In a nod to global markets, Tyson Foods is telling suppliers that beginning in February, it will not accept meat from hogs that have been administered a popular feed additive.
At issue is ractopamine, a feed ingredient that helps hogs grow faster. Ractopamine is approved for hog feed in the United States and in other major pork-consuming nations like Japan. However, its use is banned in 160 other nations, including the European Union and China.
The international market is becoming increasingly important to Tyson and other pork producers because of African swine fever, an incurable animal disease that has killed more than 200 million Chinese hogs and raised global pork prices by an estimated 5%. The disease, which is not currently active in the U.S., has heightened demand for American pork overseas, especially in China.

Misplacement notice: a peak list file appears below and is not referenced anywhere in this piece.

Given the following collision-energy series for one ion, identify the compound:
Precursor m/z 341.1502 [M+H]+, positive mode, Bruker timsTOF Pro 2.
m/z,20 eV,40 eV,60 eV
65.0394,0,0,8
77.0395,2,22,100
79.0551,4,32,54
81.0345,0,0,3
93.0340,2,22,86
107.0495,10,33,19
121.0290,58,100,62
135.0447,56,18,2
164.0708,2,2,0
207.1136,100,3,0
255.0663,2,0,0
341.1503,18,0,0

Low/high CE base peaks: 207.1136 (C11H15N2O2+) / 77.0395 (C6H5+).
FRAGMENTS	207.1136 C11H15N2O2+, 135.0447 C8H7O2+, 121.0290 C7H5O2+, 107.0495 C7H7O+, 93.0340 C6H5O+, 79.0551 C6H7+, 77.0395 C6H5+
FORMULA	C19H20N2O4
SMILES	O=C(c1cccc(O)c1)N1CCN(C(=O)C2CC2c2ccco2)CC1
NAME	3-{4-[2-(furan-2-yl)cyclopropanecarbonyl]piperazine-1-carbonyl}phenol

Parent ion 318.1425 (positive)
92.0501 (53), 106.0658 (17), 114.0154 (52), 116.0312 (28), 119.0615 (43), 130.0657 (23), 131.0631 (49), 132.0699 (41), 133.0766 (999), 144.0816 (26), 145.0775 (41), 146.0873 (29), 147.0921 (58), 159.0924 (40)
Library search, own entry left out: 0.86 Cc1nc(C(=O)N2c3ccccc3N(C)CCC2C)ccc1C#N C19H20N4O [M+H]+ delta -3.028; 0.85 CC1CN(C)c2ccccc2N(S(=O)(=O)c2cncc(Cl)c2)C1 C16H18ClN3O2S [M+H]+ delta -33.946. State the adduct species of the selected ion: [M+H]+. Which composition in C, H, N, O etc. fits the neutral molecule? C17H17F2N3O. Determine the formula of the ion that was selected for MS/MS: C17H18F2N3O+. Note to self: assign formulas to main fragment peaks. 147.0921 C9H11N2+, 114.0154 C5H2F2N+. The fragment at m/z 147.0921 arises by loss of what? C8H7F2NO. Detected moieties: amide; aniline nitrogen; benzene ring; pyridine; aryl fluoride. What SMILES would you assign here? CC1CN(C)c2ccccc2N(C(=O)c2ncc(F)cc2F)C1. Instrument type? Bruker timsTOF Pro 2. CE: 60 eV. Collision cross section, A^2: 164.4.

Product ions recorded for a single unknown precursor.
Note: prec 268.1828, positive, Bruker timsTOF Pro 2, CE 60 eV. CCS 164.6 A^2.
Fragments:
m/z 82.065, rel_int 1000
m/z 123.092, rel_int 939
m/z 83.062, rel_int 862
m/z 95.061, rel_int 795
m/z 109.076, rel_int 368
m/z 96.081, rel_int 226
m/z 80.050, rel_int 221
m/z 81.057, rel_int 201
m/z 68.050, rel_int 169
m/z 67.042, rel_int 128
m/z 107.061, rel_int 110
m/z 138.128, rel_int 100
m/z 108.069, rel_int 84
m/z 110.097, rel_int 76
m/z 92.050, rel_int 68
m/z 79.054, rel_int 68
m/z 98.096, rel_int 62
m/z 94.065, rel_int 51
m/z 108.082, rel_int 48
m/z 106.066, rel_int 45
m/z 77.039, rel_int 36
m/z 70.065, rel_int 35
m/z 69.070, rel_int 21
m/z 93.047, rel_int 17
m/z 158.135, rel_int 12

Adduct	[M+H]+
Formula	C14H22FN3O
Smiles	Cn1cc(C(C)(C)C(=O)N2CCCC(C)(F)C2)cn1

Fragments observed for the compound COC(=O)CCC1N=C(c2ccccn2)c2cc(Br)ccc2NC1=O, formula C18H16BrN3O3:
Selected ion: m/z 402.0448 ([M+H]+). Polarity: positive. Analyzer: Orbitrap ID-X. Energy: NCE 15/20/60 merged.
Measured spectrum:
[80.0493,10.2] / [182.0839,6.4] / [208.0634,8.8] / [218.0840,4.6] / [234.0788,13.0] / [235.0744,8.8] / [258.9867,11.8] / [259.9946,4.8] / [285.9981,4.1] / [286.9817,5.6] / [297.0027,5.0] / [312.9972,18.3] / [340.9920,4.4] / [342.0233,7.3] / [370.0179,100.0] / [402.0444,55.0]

While the Chinese market has been disrupted by trade wars, Tyson, the largest American-owned pork processor, wants to be ready to meet the higher demand. Tyson had been contracting with farmers for ractopamine-free hogs and processing them in segregated conditions, but the company determined that this was no longer sufficient.
“We believe the move to prohibit ractopamine use will allow Tyson Fresh Meats and the farmers who supply us to compete more effectively for export opportunities in even more countries,” Steve Stouffer, president of Tyson Fresh Meats, said in a statement.